For General Clark, vets offer more than just votes
When is a campaign stop not a campaign stop?
It's a trick question. As the New Hampshire primary continues to heat up, every time a candidate steps out the door it's a "campaign stop." Granted, all campaign events are not created equal, and Tuesday's Veterans Day ceremony was no Howard Dean house party, despite Clark's borrowed assertion from OutKast that "you gotta shake it like a Polaroid picture." But the presence of General Wesley Clark at the event-ostensibly as a retired veteran but in spirit undoubtedly as a presidential candidate-elevated it above typical small-town Americana.
From the event description, Adam and I knew it would be nothing like the Edwards, Kerry, and Dean gatherings that were marked by partisanship and aggressive campaigning. Given the setting on such a meaningful holiday along with Clark's own experience as a general, we expected an atmosphere founded more upon patriotism, camaraderie and recognition of service. Active campaigning would have been an exploitation of the ceremony and Clark recognized that. That said, it was obvious there was still a candidate in the room, shown by the press coverage alone.
Upon arrival at the VFW post it was clear that the event would be more than a simple get-together between Clark and a few veterans. Numerous reporters from CBS, NBC, and even the BBC stood by inside with laptops and cameras. We sat down, expecting the candidate to arrive late as usual.
I have never visited a VFW and our observations proved quite amusing. Honestly, who would expect a disco ball?
Everything inside seemed, well, brown. It felt like a middle school cafeteria. The lighting was dim. Electronic dart machines and gold plaques covered the wood-paneled walls. The bar was fully stocked and busy.
A big screen TV played the ABC Nightly News with Peter Jennings. A table of refreshments including everything from donuts to tuna sandwiches was positioned near the fireplace.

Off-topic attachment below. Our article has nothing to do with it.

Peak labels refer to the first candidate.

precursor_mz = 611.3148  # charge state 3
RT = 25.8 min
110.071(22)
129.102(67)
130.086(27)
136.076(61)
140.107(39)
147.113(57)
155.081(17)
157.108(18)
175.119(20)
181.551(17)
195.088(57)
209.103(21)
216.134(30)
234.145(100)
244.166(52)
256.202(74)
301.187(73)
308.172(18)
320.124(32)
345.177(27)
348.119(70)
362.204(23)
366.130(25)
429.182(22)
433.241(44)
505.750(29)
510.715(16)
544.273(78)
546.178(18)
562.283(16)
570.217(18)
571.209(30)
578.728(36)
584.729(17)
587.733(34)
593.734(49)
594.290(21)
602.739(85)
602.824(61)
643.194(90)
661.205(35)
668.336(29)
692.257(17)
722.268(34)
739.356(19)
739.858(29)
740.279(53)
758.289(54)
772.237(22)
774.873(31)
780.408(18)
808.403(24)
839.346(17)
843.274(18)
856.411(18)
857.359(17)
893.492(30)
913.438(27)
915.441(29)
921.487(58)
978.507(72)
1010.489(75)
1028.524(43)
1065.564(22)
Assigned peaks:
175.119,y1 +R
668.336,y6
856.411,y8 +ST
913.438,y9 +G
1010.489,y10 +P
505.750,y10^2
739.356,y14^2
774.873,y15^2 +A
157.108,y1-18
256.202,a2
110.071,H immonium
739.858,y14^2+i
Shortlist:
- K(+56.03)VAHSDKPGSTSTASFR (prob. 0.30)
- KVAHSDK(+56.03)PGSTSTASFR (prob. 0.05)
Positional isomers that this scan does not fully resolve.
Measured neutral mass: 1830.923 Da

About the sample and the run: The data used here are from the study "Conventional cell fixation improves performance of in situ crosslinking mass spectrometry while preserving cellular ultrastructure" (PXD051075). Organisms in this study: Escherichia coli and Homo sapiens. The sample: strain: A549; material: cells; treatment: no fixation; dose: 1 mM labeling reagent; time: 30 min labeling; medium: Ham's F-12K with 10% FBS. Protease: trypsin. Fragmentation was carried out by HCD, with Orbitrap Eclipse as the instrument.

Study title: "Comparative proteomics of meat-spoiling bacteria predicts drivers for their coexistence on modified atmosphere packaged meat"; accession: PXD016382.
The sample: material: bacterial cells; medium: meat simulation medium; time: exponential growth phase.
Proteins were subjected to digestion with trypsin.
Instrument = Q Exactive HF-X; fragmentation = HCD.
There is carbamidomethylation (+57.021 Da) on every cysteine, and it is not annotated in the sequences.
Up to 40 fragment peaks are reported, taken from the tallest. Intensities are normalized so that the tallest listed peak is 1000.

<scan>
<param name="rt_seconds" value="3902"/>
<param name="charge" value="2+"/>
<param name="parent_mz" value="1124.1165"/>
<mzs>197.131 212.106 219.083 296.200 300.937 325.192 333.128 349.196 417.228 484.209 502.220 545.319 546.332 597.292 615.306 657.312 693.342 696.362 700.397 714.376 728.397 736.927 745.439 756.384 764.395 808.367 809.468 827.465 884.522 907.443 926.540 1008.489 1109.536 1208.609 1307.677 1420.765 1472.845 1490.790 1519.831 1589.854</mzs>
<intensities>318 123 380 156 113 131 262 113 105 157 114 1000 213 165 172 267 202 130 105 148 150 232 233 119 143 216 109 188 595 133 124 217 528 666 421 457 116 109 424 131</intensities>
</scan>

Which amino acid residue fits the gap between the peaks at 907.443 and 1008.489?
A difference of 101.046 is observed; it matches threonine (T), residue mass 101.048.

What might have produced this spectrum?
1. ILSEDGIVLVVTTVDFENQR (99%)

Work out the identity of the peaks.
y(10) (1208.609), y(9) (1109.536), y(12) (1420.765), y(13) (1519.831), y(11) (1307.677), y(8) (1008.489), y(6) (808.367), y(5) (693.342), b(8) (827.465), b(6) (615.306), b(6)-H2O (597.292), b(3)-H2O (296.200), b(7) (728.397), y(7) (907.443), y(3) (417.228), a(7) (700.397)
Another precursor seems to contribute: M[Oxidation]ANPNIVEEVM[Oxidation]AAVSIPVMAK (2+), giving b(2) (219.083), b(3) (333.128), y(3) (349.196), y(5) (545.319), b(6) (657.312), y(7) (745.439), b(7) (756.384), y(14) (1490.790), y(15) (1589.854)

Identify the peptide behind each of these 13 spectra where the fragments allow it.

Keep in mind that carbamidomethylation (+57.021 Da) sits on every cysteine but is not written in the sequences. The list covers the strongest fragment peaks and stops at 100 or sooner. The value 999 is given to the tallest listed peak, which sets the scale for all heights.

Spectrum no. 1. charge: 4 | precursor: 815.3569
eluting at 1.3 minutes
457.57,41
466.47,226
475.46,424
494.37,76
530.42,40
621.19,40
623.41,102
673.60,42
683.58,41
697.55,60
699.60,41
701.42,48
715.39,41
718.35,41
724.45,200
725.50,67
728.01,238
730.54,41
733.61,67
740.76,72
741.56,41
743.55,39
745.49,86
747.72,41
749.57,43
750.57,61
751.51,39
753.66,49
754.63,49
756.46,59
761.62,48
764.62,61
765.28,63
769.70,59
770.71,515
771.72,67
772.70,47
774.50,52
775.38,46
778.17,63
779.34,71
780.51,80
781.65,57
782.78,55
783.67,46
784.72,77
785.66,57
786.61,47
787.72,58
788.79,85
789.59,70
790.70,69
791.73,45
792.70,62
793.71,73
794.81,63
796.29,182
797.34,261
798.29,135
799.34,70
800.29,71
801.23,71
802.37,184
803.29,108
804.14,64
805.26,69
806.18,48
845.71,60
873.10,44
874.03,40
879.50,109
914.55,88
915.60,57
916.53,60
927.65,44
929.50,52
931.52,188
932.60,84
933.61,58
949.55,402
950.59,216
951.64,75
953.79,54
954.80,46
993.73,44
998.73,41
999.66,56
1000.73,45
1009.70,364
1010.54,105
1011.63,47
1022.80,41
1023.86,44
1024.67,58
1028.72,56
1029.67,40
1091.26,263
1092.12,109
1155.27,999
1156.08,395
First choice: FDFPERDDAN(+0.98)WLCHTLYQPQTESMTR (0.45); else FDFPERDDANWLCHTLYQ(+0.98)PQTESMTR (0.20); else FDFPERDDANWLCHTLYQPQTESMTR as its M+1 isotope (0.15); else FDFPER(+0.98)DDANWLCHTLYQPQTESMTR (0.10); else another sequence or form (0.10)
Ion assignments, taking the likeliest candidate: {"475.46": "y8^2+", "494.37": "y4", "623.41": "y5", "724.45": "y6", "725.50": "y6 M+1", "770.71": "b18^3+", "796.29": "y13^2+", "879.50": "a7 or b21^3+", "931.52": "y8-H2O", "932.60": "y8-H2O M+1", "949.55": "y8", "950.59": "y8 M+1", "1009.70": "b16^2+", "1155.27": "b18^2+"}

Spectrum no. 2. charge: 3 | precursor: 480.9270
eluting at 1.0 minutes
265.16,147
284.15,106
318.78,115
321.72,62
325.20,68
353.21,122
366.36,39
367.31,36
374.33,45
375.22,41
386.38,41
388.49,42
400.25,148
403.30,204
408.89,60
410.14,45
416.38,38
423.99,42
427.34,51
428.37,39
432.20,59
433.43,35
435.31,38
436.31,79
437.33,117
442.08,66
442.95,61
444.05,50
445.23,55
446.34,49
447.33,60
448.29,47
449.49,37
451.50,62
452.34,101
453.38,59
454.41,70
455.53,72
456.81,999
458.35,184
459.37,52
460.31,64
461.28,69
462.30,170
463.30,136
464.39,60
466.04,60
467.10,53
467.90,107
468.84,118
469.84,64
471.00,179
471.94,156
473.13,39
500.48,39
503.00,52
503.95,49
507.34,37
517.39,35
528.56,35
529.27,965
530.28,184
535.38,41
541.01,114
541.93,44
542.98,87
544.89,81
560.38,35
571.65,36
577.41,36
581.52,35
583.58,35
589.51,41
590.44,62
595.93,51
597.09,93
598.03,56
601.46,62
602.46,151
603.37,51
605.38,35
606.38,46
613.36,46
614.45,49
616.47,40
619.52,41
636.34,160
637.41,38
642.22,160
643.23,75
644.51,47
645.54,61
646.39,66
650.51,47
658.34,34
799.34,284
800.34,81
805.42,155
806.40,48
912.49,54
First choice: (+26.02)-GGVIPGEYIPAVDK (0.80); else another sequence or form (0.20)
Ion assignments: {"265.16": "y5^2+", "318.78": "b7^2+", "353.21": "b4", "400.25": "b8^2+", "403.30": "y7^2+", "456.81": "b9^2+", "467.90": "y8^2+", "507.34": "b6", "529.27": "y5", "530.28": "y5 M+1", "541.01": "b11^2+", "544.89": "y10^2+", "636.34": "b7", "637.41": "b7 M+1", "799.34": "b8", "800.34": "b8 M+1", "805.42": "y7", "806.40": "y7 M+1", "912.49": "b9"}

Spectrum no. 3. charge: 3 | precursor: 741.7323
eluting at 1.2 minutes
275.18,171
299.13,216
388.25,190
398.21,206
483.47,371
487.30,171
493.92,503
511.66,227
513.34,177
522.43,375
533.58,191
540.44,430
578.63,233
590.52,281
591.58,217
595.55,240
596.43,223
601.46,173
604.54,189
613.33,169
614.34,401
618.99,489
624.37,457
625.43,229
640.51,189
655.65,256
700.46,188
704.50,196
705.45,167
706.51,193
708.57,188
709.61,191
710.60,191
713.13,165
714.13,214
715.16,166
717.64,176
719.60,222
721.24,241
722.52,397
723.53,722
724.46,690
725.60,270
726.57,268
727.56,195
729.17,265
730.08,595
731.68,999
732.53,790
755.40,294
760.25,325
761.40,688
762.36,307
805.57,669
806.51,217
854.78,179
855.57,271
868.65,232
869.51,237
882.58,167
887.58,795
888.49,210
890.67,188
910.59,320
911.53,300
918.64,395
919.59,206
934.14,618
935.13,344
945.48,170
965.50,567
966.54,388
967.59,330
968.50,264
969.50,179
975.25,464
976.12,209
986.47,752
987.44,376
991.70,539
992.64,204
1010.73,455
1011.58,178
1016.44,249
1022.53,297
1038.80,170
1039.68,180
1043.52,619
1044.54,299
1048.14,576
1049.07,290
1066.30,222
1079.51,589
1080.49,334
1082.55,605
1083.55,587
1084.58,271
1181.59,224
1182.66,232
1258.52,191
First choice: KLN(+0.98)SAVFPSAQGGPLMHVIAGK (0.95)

Veterans managed to find old friends through the thick haze of cigarette smoke, which threatened to obscure even the shiniest of medals.
The post members in attendance ceded one corner of the hall to members of the media and the sharply dressed Clark campaign staff. There was no mistaking one for the other. And then there was Adam and me-the two youngest attendees by a solid 15 years, chatting amongst ourselves. Soon we struck up a conversation with an Atlanta Journal-Constitution writer, Jim, who is working on a Clark profile, following the candidate around New Hampshire and South Carolina.
Before proceeding, it should be noted that Clark recently ran a "Rock the Vote" commercial targeting college-aged students where he spends the first 20 seconds discussing core Democratic issues, then says in a still serious manner, "And I don't care what the other candidates say, I don't think OutKast is really breaking up. Andre 3000 and Big Boy just cut solo records, that's all." He then pounded fists with a bearded college student across the table from him. Visit this URL to watch the clip: www.rockthevote.com/ multimedia/candidates /clark.artv.affl.150k.mov.
But, does General Wesley Clark really listen to OutKast's rap tunes? I was committed to finding out the truth.